Please read Mark 4: 26-34
Sunday, I will be preaching the funeral of a family friend in Illinois who died in 2020 but the pandemic made it impossible for family and friends to gather. This date was selected with safety in mind.
I will be using Mark’s text for the sermon, which is the Gospel reading for June 13. I am reminded of the connection to the hymnody and theology of the church.
This scripture is the basis for the great hymn Come, Ye Thankful People, Come , which is traditionally used as a Thanksgiving hymn. In many communities where I have served, this hymn has been one of the touchstones of ecumenical services each November.
I like to use this hymn as the processional music for funeral liturgies. Come, Ye Thankful People, Come and this text, with its companion found in Matthew 13:26-43, sets us in the direction of the eternal harvest. The Last Day. The Welcoming Home party. The Final Reward. The hymn tune is set to St. George’s Windsor in a 77.77 D meter. Similar hymn meters include Christ the Lord is Risen Today,2 Take My Life and Let It Be Consecrated 3 and a few lesser-known hymn tunes, but worth your attention.
I mention the texts and tunes because the hymnal is a collection of the theology of our denomination and other Methodist bodies. David Rumsey backs this up in a brief article about the 1933 Methodist Hymnal in England.4 In the article, he speaks of the intentionality of the Wesley brothers to include theology to instruct others about faith in Jesus Christ. Rumsey identifies that Charles Wesley began writing music in 1738 while John was “filled with the Spirit” during an evangelical revival known as “Whitsuntide”.5
Revival has long been a mainstay in Methodism. And revival has an eye towards eternity. Come, Ye Thankful People, Come offers beautiful imagery… people gathered by God as they raise the song of harvest home. Henry Alford in his poetry offers verses 2-4 as a journey from sowing seeds, to raising the crop, and final harvest.
The parabolic teaching of Jesus is at a high point in Mark 4 as he uses this art form to talk about the Kingdom of God. As a child growing up at Faith Community United Methodist Church in West Chester, I remember a children’s moment where our pastor talked about having faith the size of a mustard seed. Rev. Rodney Vernon was a great visual teacher. In that children’s sermon, he gave all of us a mustard seed to hold in our hand. The gift of the seed stuck in my mind and has been there for over 45 years. It comes to mind periodically when I re-read this passage from Mark or the one in Mathew and I am transported back in time. Faith – your faith – my faith – our faith - can be seemingly small at times. However, faith can create great things just like that tiny seed that produces a big bush.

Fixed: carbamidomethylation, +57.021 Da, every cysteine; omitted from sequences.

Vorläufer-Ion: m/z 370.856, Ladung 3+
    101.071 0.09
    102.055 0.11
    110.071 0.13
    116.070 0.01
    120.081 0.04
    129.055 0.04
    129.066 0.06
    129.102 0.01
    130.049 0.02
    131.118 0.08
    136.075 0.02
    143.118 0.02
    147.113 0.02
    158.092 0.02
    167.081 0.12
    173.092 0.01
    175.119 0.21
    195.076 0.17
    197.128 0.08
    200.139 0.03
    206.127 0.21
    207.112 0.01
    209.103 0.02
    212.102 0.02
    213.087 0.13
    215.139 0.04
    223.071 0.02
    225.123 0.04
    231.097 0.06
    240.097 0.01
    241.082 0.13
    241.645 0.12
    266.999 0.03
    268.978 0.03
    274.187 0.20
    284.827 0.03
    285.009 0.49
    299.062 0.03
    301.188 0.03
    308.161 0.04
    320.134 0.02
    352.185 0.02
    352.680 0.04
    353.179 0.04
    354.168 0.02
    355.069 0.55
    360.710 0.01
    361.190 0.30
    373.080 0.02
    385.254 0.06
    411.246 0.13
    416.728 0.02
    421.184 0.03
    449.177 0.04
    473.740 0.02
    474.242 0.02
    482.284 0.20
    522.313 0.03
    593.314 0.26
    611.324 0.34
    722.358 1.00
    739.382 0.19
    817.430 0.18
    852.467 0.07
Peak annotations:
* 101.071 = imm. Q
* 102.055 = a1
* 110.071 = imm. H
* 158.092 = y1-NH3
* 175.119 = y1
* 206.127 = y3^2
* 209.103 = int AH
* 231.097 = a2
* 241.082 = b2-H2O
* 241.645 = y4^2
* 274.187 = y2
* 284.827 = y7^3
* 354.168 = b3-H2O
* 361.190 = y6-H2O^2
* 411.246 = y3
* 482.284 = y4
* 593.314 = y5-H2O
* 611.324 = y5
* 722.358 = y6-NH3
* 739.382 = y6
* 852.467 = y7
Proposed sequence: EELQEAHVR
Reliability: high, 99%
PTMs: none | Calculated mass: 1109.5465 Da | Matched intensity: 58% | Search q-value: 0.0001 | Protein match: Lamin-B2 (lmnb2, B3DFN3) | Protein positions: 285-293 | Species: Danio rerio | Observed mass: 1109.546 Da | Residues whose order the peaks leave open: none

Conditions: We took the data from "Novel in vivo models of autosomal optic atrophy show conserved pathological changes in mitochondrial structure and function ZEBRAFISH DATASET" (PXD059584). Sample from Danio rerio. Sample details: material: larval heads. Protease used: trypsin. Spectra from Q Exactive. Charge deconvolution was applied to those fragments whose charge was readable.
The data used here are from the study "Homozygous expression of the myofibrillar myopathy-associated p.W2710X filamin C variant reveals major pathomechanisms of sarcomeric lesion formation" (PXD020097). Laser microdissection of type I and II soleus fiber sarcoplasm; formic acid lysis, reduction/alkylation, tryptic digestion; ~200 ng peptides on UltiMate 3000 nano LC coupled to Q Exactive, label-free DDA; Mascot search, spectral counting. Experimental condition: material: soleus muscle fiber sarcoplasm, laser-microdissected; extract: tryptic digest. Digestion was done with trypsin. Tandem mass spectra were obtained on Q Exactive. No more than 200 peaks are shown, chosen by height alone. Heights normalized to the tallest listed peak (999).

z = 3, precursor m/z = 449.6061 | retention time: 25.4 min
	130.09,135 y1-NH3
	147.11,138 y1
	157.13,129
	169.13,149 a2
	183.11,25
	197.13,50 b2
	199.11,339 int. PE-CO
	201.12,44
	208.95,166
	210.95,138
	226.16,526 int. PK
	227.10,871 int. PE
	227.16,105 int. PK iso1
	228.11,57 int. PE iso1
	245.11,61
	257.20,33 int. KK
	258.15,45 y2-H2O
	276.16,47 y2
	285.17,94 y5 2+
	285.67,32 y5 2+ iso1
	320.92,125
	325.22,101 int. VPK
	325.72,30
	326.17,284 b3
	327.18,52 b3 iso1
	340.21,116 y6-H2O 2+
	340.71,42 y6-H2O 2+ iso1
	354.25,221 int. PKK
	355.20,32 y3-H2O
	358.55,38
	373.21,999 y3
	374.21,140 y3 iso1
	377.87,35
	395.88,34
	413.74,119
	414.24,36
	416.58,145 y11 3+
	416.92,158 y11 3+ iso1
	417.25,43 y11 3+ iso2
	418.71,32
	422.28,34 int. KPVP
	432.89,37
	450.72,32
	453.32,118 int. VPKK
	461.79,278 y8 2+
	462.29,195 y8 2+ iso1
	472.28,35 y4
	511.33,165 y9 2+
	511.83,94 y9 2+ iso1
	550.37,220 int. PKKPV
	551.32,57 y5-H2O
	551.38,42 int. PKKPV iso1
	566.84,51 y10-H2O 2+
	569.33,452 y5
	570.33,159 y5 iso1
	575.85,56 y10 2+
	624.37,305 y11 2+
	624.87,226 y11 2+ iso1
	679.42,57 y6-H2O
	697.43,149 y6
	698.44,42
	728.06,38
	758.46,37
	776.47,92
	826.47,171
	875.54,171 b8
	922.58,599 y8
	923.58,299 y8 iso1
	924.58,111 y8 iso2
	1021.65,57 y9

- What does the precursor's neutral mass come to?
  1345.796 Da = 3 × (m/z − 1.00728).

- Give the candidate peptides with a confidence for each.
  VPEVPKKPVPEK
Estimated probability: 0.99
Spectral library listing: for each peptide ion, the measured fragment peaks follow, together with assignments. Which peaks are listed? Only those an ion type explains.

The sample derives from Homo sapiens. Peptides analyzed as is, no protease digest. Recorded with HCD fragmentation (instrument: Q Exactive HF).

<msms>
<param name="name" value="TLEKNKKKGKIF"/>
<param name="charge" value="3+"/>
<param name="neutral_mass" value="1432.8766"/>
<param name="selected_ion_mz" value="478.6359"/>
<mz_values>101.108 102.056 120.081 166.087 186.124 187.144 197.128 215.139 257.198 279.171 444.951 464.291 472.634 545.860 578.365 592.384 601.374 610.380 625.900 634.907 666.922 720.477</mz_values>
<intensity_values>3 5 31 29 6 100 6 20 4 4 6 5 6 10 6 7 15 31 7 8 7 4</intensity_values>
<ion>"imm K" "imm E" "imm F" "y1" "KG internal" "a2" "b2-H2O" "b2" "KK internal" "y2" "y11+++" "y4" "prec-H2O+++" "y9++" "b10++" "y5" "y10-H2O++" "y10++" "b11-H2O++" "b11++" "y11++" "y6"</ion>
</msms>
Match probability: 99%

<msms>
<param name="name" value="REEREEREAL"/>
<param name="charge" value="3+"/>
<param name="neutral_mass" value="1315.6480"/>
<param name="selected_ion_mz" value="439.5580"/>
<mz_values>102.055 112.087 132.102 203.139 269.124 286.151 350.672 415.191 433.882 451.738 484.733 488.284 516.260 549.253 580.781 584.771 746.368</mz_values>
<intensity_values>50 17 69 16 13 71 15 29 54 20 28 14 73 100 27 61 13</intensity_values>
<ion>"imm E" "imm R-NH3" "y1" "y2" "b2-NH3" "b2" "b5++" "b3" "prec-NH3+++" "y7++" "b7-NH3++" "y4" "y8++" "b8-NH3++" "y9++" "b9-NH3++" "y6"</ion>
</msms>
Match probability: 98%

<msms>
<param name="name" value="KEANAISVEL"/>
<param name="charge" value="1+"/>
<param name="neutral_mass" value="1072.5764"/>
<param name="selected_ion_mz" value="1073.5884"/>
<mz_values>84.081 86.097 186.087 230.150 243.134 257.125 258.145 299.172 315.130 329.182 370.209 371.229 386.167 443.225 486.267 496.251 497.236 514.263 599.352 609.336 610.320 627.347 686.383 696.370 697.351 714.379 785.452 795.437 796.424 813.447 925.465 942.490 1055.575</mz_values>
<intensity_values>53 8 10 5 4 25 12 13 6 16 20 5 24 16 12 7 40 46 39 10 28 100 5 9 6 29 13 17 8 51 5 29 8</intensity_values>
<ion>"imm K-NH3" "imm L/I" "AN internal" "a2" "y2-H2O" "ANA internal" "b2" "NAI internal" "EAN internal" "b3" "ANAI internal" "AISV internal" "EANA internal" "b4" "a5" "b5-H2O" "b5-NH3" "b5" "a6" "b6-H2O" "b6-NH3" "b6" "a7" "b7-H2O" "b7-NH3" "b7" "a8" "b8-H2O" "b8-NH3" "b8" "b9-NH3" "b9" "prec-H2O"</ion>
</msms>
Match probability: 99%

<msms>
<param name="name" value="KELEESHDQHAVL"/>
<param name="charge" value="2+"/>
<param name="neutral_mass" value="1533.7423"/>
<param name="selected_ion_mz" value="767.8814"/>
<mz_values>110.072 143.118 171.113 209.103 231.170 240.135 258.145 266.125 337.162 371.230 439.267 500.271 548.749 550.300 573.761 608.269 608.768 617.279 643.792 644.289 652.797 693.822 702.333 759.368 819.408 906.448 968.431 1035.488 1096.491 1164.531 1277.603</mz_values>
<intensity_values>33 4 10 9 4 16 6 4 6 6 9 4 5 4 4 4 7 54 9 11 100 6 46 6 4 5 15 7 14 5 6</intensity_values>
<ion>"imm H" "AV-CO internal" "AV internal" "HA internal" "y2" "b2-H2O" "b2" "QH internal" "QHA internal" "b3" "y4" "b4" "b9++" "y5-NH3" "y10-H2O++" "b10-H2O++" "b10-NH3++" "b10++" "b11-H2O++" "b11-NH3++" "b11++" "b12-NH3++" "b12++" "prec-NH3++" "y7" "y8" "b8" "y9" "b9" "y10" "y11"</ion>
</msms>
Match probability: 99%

Last weekend, I attended The Warehouse gathering in Washington Park. The Warehouse is a new faith community connected with Hyde Park Community United Methodist Church in Over-the-Rhine. The Warehouse is an intentionally multicultural Christian community that fits into our district strategy and is nurtured at the annual conference level through Brad Aycock, Director of Fresh Starts and New Beginnings. At this gathering in Washington Park, 25 people came forward to unite with the church and learn more about Jesus and the Christian faith. There was music and games for the kids, pizza and bottled water. There was worship and preaching. Those who came forward wanted to connect with the vision to live out faith in social holiness6, works of mercy7 and works of piety8, the great theological tenants of Methodism. While as pastoral leaders we do not talk about social holiness, works of piety and mercy directly at the beginning of our relationships with people, we do model it with our actions. And we teach it through our hymns and praise songs with an eye towards our Wesleyan heritage. Pastors Sadell and Sherman Bradley know how to reach people as the Wesleys did. They employ preaching and music to reach people for Jesus. Perhaps what is being birthed in OTR today looks like a mustard seed. But tomorrow, something big may grow that will simply be amazing! We pray and believe that it will.